But then, as we've seen over the years, producers and distributors don't really care what is done to a film as long as it can be sold to the public. In the past, the film and television industries have accepted idiotic measures like the advisory against cigarette smoking that appears each time a cigarette appears on screen. On cable channels, movies and foreign television shows are regularly edited so that kisses and sex scenes are removed. For instance, if you watch Dayavan on TV, you won’t see Vinod Khanna and Madhuri Dixit canoodling carnally — even though this film was certified by CBFC and shown complete with the canoodle in theatres. In 1988.

Let that soak in for a moment. Our commercial cinema was more daring in 1988 than it is in 2017.

Words ranging from ‘beef’ to ‘witch’ to ‘dick’ are muted even though there’s no law that requires a channel to do this. It's done voluntarily to ensure conservative sensibilities aren't offended, as though conservative people aren't given access to a remote control and are chained to the sofa, forced to endure programming that they find objectionable. You as a paying subscriber to a channel may miss the punchline, a critical detail or the kiss that made you sigh longingly when you saw the film on screen, but who cares? The channel’s on air, the advertisement slots have been sold and the producer’s made money by selling the telecast rights. Shame on you for expecting to see the whole film or unedited television show. Instead of griping about what’s been cut, we’re to be grateful that there’s at least something on screen that isn’t Chitrahaar. And hello, what's internet piracy there for anyway? Get thee to a VPN. 

Call it bending over, spread-eagling or whatever other yoga position you prefer (shavasana, or the pose of the corpse sounds fitting), but when the industry is ready to self-censor, a government doesn’t really need to make the effort of imposing a censorship. It just needs to indicate what it likes and doesn’t like, and the captains of entertainment will hop to it. Remember how Toilet Ek Prem Katha made a point of informing the audience how awesome Swachh Bharat and demonetisation are? So what if the first is metaphorically going down the drain and the second has knocked out a bunch of industries the way Vijay does villains. The film was a hit and no one questioned the accuracy of the claims being made. Ergo, all’s well that ends well.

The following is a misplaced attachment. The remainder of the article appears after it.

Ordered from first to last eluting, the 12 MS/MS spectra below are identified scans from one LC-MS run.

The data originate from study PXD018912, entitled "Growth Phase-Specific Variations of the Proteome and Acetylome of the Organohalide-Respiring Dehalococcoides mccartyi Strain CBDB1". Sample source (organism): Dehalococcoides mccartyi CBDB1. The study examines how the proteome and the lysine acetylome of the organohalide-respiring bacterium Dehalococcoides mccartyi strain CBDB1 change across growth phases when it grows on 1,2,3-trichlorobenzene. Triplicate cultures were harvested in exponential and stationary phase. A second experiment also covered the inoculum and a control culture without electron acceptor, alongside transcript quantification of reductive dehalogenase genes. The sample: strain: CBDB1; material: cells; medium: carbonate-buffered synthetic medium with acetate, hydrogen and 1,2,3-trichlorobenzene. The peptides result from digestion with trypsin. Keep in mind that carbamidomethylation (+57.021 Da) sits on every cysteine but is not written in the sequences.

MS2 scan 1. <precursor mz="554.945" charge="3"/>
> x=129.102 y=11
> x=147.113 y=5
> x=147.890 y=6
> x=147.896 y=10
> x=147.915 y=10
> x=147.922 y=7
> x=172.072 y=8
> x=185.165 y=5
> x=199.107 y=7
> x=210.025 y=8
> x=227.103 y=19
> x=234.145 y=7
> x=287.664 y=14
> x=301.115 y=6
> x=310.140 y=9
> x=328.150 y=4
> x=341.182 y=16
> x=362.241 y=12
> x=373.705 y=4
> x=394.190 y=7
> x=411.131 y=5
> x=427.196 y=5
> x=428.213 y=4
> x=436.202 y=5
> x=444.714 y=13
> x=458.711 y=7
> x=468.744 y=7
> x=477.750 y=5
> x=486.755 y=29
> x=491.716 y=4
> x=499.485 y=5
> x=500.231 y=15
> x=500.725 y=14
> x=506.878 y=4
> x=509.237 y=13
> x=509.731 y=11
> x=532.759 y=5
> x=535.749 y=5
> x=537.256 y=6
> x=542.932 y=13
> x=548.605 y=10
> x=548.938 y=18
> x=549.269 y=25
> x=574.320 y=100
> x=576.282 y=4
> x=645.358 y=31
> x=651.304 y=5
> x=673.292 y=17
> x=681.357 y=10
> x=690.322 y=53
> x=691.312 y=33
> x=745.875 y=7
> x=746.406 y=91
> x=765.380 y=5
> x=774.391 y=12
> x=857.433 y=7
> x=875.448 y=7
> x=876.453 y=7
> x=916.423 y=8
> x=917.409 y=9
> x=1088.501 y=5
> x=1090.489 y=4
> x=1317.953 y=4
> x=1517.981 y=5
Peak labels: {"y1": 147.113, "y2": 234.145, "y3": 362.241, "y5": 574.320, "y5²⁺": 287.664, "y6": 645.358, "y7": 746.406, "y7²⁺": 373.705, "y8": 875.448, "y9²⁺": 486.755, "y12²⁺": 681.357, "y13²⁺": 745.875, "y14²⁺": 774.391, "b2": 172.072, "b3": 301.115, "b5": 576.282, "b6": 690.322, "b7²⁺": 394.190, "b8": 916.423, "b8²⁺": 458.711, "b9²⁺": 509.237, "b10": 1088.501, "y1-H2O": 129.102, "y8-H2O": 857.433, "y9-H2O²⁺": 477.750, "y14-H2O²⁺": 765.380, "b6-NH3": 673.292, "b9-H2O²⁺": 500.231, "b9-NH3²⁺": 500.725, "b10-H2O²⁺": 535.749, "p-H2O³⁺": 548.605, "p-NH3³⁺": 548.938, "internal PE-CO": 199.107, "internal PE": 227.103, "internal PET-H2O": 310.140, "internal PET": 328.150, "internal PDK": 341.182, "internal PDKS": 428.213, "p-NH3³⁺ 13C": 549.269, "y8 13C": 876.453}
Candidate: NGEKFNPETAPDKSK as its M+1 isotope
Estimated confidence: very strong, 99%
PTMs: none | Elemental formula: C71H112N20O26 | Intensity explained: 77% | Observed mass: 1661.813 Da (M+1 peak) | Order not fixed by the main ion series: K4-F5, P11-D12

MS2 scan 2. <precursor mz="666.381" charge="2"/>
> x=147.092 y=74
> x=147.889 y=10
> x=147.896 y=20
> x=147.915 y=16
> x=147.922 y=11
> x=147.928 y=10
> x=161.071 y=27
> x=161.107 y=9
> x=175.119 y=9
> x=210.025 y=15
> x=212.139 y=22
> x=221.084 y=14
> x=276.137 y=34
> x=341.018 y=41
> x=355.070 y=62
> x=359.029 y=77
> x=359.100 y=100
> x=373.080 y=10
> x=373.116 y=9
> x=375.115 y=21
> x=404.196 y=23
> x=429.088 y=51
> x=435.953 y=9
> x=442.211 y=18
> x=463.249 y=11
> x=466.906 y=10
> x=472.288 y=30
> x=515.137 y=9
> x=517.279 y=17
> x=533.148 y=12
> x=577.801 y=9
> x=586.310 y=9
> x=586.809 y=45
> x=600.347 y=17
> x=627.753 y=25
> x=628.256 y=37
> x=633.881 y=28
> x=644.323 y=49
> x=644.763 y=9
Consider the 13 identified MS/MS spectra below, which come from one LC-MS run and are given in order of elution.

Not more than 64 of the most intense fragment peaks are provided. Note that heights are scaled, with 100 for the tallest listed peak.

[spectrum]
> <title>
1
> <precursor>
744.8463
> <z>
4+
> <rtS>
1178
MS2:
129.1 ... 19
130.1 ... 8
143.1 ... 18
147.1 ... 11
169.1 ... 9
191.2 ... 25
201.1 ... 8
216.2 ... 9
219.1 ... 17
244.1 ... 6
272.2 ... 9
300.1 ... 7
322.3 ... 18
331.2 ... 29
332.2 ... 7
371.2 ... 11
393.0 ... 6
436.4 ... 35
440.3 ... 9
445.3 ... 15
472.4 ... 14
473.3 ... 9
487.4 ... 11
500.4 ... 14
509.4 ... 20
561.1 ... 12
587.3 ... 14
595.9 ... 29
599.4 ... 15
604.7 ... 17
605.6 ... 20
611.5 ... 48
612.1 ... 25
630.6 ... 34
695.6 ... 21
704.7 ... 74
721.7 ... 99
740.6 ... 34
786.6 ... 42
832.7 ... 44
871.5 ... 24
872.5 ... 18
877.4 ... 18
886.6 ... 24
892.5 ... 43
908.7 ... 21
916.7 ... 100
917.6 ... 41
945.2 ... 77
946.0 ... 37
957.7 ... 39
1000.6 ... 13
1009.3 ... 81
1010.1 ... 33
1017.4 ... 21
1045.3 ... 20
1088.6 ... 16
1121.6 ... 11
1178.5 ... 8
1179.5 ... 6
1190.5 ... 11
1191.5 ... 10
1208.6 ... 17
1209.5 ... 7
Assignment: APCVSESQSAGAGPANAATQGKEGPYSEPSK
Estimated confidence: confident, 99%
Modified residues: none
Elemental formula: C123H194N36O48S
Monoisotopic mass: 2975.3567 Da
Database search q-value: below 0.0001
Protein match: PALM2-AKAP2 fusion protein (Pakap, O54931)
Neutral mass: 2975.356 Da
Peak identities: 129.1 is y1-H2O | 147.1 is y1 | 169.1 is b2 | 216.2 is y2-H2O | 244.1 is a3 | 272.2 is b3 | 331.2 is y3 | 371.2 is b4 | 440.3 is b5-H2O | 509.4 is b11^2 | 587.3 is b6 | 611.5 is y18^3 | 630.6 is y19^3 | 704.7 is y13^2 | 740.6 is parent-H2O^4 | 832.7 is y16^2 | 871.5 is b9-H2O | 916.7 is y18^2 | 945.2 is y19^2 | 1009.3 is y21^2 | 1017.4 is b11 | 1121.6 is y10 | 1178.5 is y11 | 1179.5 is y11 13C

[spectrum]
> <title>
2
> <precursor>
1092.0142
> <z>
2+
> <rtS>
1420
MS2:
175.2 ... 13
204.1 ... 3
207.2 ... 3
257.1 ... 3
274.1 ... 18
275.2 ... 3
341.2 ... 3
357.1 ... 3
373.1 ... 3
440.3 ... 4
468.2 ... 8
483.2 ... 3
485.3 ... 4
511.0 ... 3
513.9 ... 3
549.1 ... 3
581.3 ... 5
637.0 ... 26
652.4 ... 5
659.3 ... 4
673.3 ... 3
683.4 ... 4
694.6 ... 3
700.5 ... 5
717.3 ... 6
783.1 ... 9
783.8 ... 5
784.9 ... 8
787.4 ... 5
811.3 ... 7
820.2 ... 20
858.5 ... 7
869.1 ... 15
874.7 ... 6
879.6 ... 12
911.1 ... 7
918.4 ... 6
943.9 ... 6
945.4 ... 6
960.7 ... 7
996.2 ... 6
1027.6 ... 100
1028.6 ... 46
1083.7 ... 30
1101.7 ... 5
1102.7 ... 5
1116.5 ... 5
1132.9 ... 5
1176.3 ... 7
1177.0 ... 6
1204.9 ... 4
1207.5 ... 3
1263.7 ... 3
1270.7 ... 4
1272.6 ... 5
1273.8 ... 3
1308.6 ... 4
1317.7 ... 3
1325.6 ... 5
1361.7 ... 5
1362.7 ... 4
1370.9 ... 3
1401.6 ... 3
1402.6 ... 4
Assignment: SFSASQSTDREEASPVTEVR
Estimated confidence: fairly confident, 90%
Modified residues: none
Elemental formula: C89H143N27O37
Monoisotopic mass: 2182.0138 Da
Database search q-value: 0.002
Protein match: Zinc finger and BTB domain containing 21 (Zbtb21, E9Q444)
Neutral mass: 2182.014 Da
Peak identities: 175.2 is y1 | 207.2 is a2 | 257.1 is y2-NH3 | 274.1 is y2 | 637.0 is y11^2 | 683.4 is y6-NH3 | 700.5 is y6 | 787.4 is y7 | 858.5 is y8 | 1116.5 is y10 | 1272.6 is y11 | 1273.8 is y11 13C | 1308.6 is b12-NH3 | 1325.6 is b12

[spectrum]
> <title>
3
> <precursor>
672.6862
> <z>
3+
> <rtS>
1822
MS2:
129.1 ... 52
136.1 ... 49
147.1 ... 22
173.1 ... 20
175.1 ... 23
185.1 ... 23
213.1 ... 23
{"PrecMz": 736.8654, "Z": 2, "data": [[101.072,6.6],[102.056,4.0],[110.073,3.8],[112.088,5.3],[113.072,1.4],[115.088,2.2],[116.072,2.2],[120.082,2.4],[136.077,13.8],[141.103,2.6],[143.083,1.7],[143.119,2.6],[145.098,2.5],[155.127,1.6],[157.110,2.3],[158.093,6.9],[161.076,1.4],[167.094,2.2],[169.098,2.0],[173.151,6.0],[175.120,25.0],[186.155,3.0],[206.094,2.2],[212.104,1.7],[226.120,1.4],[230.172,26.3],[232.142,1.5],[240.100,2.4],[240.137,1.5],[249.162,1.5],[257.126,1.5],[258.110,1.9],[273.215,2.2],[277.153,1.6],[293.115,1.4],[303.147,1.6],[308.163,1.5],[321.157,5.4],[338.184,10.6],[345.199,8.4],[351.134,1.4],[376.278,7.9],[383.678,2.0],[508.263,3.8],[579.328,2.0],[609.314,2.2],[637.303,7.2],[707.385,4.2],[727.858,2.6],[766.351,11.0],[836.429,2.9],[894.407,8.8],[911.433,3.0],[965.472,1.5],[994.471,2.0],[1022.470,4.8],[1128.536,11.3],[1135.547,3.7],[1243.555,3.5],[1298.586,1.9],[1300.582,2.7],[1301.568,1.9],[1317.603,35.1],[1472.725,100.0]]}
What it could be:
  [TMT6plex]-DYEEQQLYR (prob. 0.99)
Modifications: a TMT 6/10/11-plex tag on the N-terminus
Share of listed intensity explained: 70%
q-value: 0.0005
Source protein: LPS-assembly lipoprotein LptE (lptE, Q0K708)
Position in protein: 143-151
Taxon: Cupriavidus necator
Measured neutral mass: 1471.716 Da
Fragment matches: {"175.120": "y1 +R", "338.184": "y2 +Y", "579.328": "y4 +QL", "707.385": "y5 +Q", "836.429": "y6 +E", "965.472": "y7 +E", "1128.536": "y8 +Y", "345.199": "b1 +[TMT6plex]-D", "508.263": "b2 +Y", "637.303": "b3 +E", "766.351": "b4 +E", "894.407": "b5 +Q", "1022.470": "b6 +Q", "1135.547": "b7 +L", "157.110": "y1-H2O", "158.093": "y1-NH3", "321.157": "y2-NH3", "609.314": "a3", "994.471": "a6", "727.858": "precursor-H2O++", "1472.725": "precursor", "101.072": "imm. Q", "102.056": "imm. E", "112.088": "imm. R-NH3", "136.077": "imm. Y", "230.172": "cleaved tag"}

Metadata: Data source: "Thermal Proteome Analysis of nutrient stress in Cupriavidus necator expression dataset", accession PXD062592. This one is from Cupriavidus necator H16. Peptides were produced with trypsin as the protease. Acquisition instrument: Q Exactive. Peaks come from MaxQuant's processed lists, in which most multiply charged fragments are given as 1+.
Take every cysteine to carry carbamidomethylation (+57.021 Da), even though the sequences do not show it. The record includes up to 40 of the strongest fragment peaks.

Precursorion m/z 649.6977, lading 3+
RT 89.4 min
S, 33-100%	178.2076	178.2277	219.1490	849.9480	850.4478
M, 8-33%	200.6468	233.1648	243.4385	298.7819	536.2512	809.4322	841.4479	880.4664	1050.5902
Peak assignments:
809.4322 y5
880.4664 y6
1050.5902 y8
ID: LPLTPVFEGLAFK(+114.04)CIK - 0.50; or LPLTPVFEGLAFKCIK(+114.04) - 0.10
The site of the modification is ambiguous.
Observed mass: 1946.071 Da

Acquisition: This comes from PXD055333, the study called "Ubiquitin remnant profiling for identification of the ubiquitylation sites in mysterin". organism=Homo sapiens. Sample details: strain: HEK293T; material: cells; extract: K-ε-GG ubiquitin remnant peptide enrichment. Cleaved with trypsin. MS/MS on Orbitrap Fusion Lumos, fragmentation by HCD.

There is a silver lining for Mersal in all this. A scene that no one noticed when the film released has become is now a nation-wide talking point with its own trending hashtag, #MersalvsModi. It's not like Vijay needed the extra fame, but he's now a national figure rather than a Tamil hero and has made some north Indian minds reel because, EGAD! HE'S JOSEPH VIJAY CHANDRASHEKHAR and therefore obviously out to destroy the Hindu rashtra. (Ignore that bit in the credits that lists Vijayendra Prasad of Baahubali fame as one of Mersal's writers.) Plus, I'm willing to bet that clips of the deleted scenes would have started circulating on millions of smartphones before you can spell 'Thalapathy'. 

At least in short term, this culture of compliance makes pragmatic sense. It protects the producers, distributors and channels who are responsible for both investing in projects and profiting from them. The real challenge is for writers and directors who must create despite crippling restrictions, but who cares about them? In a system where stars and producers wield all the power and the plot is the first thing that will be offered up for sacrifice, creative freedom is very low in the list of priorities. 

However, in the long run, with the internet and all that’s accessible online, you’ve got to wonder whether this 'pragmatism' isn't stupidly shortsighted. Television has a massive number of viewers, but it’s also losing eyeballs to the internet where viewers get a wider variety of programmes that aren’t bound by the restraints placed on regular commercial content. The film industry is constantly palpitating about its box office returns. Fewer people are buying tickets (GST isn’t helping) and the incentive to see a film on big screen withers when you know there’s an unedited version you could watch at home. The move is gradual, yes, but audiences are turning away from the traditional channels of entertainment and one of the reasons is that they like what they're seeing online better. It's a shift that telecom companies will encourage because they stand to profit from the data packs we use.

Now imagine knowing that all the entertainment that is produced locally will be studiously sanskari, with nary a niggle of excitement. No angry young men, no firebrand heroines, no love scenes, no rage against the system, no underdogs who win, no rousing speeches — does that sound like it’s worth an audience’s hard-earned cash?

Just for the sake of profit, it might be worth investing a little money into entertainment that doesn’t toe the line. If you give audiences access to uncensored content, they're hungry for it and they're going to get hungrier as our films and television shows become blander and more repetitive. Who knows? Maybe resistance could prove to be profitable.